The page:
That's a huge investment for teams that don't necessarily have a quarterback like Matt Ryan or other pieces like Ridley and Jones to free up Hooper so he can go to work. That doesn't mean he can't succeed elsewhere, but a team will likely be paying him to produce even more than he has, which isn't a guarantee.
Is Robby Anderson a role-playing deep threat or a potential No. 1 wideout?
Evidence seems to suggest the former as Anderson has caught just 207 of his career 382 targets, and he's averaged 14.8 yards per catch in the process. He's still easily been one of the most productive deep threats in the league over his four seasons, which include 20 touchdowns.
But his overall game is why Pro Football Focus graded him at a 68.6 last season.
His numbers aren't exactly efficient, and while last year was the first time he played more than 90 percent of his offense's snaps, he didn't post career highs in catches, yards or scores. He was credited with a 4.2 percent drop rate, and just 193 of his 779 yards came after the catch.
A team banking on Anderson would be hoping he can be more with an uptick in talent around him, but it would have to do so at an estimated cost of $12 million annually, per Spotrac. In terms of the cap hit for 2020, he'd be right alongside names like Keenan Allen and Adam Thielen, just under the DeAndre Hopkins bracket.
In other words, Anderson could fizzle like fellow deep threat Paul Richardson Jr. as opposed to justifying the money dictated by the open market.
Jack Conklin stands as one of the consensus top linemen available and arguably the top right tackle.
But such a consensus means exorbitant money and a very high expectations bar.
Unfortunately, the eighth pick in 2016 hasn't seemed the same since his January 2018 ACL tear in the playoffs.
He was a first-team All-Pro as a rookie in 2016, but he's tapered off since. While still productive in the running game, Conklin has earned a grade that ranks 49th on true pass sets over his last two years, according to Sam Monson and Steve Palazzolo of Pro Football Focus.
Whichever team signs Conklin to play the right side is probably paying him more to run block than pass block, but it's a weakness opposing teams in increasingly multiple looks can continue to exploit. As the PFF writeup notes, he's also among the tackles who have received the most help from double teams and chips over the last two seasons. Feel free to add in that he had a career-high eight penalties in 2019.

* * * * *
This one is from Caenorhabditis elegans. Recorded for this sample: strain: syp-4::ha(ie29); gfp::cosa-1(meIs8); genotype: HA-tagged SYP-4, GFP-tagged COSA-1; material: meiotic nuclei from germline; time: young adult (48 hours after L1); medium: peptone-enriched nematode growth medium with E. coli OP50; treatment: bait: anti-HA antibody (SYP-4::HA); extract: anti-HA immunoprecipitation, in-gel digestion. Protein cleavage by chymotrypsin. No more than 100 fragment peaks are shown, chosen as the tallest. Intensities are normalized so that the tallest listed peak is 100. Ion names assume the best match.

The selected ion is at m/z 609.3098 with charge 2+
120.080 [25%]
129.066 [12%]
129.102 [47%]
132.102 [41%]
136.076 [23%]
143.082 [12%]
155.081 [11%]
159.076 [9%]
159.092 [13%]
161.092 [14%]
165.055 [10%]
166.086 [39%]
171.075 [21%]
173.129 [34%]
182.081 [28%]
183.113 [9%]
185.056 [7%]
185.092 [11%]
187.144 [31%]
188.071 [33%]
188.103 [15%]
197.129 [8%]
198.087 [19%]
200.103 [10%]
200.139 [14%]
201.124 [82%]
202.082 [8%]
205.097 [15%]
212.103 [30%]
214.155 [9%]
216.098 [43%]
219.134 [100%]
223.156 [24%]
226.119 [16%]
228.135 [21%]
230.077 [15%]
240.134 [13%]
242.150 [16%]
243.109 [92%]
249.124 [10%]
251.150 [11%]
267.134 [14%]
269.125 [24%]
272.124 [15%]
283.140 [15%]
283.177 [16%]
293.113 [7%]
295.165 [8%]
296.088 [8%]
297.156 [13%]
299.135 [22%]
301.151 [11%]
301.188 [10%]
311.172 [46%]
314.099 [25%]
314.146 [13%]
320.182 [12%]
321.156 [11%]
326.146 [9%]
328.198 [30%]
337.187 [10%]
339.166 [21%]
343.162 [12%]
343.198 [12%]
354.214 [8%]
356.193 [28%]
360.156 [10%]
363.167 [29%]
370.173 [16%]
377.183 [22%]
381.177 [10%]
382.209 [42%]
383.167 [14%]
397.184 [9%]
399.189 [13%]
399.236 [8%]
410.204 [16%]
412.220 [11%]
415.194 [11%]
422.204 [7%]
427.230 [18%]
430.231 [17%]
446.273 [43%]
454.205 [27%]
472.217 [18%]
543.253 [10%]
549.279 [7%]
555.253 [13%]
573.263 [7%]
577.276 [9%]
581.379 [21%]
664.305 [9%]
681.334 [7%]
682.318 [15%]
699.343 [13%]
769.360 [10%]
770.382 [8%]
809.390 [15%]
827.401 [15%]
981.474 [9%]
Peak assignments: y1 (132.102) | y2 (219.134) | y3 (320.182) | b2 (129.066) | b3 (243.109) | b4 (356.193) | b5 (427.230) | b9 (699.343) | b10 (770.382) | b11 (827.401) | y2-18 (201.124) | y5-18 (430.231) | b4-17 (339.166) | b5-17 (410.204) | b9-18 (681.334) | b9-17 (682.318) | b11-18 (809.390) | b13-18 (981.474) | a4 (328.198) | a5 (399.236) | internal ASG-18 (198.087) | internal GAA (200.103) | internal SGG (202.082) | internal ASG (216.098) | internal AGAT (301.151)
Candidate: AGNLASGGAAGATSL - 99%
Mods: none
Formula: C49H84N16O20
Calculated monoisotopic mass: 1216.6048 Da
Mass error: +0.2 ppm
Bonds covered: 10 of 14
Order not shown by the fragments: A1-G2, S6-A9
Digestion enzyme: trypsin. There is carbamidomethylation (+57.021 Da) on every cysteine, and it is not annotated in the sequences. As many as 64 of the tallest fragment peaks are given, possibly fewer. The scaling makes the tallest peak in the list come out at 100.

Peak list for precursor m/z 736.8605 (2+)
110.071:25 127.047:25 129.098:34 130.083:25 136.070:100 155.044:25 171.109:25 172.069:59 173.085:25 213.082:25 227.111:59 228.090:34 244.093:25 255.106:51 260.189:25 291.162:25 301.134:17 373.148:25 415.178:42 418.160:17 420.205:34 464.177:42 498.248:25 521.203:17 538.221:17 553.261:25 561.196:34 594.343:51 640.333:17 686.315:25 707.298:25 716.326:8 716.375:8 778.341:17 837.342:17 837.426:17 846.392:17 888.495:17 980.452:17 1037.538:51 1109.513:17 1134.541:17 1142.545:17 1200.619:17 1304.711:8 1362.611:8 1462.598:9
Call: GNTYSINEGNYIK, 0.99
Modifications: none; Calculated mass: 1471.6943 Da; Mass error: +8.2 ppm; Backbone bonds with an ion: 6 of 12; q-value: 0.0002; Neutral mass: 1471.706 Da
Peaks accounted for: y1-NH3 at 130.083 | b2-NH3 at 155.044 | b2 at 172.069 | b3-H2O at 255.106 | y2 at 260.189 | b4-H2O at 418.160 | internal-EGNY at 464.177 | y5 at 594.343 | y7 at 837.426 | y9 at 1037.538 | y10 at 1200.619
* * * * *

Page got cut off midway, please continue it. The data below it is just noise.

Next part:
Spotrac has Conklin earning an average annual value of $15 million over six years. While that would take him through his prime, it would be a huge cap ask—one usually reserved strictly for left tackles.
Philip Rivers is a tough sell.
While still one of the NFL's bigger names, he is now 38 years old and can be reasonably viewed as fading fast.
Rivers collapsed last year for a five-win Los Angeles Chargers team, throwing his lowest touchdown total since 2007 (23) and tossing at least 20 interceptions for the third time in his career.
One can't blame the Chargers' failings all on Rivers, sure. But there are plenty of reasons Pro Football Focus graded him at 74.3 last year, down from 90.8 the year prior. His touchdown percentage of 3.9, for example, was the lowest of his career as a starter.
Is there a locale out there that can offer a better cast of weapons than Keenan Allen and Hunter Henry? Surely, better offensive lines exist somewhere, but at an estimated cost of $24.3 million per season, according to Spotrac, Rivers has big potential to backfire.
He's increasingly risky compared to the rest of the market, where there appear to be more sure veterans (Tom Brady) and safer, less expensive bets (Teddy Bridgewater, maybe Marcus Mariota), never mind potential trade candidates like Andy Dalton.